Katharine Bartsch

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Katharine Bartsch
OccupationProfessor and Author

Katharine Battsch is a scholar in the field of architecture. She is particularly interested in studying the ways human mobility shapes the built environment.

Academic Interests[edit | edit source]

Katharine Bartsch has been involved in learning and teaching in Adelaid University since 1997. Her research examines how human mobility shapes the built environment, specifically Islamic architecture. The emergence of Islam can be traced along routes of migration, pilgrimage, trade, or travel in pursuit of knowledge. her research goal is to interpret the complexity and diversity of Muslim communities.

She has traveled a lot. These experiences shape the global perspective that Katharine brings to her teaching and research activities. She also wrote about ta'ziya were performed to mourn the martyrdom of Shi’a Imam Hussain during Muharram.

Educations[edit | edit source]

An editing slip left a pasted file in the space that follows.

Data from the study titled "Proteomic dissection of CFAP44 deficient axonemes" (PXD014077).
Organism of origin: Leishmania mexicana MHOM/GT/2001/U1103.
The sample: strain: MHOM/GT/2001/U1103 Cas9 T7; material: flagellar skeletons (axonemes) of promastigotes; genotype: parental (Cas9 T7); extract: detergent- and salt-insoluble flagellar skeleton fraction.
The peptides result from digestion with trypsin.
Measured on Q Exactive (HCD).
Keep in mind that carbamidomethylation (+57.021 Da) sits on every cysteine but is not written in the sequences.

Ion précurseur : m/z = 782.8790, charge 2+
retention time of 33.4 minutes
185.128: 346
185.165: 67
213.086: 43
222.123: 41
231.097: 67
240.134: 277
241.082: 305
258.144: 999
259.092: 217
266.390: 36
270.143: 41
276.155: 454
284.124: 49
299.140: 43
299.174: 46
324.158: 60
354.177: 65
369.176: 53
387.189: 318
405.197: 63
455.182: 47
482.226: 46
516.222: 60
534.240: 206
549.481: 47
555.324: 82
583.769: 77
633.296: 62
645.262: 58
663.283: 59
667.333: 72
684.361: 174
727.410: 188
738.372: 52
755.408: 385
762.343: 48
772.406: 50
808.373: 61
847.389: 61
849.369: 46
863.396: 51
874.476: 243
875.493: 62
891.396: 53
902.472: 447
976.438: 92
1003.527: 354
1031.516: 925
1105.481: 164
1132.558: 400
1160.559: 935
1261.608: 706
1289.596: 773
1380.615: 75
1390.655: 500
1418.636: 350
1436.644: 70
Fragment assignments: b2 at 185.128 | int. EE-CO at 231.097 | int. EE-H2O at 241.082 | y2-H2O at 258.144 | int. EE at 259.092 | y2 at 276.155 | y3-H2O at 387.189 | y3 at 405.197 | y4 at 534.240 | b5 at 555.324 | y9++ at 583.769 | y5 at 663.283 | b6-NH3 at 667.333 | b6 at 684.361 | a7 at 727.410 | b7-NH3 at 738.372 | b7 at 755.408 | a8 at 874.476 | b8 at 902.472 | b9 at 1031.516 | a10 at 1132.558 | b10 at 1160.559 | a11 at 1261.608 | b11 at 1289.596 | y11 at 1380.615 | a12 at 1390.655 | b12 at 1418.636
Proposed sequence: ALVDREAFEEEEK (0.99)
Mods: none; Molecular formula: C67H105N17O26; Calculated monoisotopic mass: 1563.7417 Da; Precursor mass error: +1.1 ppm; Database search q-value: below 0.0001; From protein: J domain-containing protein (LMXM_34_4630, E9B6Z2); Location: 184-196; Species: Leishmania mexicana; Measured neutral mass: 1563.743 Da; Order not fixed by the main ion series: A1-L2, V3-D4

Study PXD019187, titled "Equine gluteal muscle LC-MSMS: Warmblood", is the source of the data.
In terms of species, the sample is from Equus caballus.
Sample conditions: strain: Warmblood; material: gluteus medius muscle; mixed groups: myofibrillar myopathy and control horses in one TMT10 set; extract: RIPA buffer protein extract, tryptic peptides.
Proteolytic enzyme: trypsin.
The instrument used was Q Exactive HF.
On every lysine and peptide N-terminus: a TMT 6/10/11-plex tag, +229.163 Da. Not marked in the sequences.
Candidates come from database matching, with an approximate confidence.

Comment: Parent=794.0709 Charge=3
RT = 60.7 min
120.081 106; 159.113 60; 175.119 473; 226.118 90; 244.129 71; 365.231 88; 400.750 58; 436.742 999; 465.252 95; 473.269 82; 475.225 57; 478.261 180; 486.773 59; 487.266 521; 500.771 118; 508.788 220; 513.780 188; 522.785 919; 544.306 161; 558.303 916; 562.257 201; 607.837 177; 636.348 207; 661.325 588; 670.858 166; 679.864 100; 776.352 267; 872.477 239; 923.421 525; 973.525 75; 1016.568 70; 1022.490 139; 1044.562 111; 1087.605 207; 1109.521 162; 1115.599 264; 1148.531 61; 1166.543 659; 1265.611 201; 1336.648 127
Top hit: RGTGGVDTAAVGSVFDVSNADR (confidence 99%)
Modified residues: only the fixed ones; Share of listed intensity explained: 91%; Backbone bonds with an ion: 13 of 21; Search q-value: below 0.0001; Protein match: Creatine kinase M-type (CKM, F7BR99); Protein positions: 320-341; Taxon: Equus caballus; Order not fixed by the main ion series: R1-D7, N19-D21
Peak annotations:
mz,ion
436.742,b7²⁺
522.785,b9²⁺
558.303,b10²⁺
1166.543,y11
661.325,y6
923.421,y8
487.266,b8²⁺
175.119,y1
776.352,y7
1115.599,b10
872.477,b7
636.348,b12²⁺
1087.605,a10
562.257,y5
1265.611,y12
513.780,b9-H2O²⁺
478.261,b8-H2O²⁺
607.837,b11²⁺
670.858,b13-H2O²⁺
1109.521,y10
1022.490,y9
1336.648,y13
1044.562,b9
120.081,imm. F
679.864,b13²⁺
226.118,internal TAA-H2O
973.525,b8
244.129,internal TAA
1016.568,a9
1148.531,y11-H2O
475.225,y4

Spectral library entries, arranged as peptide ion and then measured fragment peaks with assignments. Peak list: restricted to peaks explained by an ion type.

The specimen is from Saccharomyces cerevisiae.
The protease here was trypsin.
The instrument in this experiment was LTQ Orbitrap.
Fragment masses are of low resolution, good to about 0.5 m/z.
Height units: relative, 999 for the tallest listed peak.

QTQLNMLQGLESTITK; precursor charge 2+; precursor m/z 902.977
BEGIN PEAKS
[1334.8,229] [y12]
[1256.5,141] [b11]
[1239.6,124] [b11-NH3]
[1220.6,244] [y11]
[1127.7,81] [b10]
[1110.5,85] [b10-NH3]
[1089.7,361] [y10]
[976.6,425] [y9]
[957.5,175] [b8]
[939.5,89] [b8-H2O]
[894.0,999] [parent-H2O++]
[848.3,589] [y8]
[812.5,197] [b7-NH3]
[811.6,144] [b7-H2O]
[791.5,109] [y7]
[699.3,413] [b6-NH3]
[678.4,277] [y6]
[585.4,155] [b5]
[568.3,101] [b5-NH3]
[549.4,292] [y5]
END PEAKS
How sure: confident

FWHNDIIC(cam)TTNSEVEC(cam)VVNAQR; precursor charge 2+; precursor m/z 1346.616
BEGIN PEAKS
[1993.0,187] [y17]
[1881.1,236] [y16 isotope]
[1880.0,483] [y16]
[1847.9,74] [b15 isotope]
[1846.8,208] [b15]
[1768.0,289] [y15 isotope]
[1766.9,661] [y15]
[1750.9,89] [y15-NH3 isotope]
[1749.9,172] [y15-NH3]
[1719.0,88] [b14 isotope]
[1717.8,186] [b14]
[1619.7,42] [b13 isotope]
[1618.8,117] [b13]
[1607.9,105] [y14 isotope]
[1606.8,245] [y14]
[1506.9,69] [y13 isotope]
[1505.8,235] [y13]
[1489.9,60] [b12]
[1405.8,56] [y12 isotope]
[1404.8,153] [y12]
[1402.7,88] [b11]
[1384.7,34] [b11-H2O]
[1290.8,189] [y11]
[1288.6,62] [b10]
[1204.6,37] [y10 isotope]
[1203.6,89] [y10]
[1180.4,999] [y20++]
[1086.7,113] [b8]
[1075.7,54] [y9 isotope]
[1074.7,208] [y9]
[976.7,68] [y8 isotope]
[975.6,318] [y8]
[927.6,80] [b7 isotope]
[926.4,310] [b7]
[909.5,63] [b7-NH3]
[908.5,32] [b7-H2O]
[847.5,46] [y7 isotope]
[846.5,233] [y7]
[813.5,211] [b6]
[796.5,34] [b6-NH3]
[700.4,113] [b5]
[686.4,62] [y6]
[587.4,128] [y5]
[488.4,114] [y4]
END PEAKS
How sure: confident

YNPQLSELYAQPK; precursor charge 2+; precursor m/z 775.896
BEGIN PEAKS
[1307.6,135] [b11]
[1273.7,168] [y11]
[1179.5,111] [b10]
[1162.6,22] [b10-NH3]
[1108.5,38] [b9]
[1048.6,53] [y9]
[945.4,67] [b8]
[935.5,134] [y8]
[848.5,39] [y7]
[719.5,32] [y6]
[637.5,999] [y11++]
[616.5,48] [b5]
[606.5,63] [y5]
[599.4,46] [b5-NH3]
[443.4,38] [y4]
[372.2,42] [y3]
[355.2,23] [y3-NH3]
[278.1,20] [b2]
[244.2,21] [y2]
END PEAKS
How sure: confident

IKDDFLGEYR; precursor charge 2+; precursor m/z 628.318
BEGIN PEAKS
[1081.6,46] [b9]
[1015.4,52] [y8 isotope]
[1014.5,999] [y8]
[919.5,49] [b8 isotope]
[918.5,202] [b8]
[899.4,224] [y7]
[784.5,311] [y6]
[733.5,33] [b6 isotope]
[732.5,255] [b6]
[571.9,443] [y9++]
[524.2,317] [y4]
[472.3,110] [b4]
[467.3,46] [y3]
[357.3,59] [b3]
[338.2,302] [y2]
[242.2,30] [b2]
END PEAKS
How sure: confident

• Bachelor of Architectural Studies, University of Adelaide with a major in Italian Language and Culture, Flinders University
  • Bachelor of Architecture, Honours, University of Adelaide
  • PhD, specialisation in Islamic Architecture, University of Adelaide

Reward[edit | edit source]

The title of Katharine’s PhD thesis is Rethinking Islamic. This dissertation was partly enabled by a productive period of study abroad at the Aga Khan Program for Islamic Architecture, based at MIT and Harvard University, and the Aga Khan Trust for Culture in Geneva  and she received the Aga Khan Award for Architecture through the Paradigm of Encounter (awarded 2005).

Journal Articles[edit | edit source]

  • “Building Identity in the Colonial City: The Case of the Adelaide Mosque.” Journal of Contemporary Islam: Dynamics of Muslim Life. DOI 10.1007/s11562-015-0345-z, 2015
  • “Egypt’s Age of Transition: Unintentional Cosmopolitanism during the Reign of Muhammad ‘Ali (1805-1848).” Arab Studies Quarterly 36 (1): 43-74. DOI 10.13169/arabstudquar.36.1.0043
  • “Architecture of the Adelaide Mosque: Hybridity, Resilience and Assimilation.” Traditional Dwellings and Settlements Review 25 (2): 65-75.

Selected Articles[edit | edit source]

Source[edit | edit source]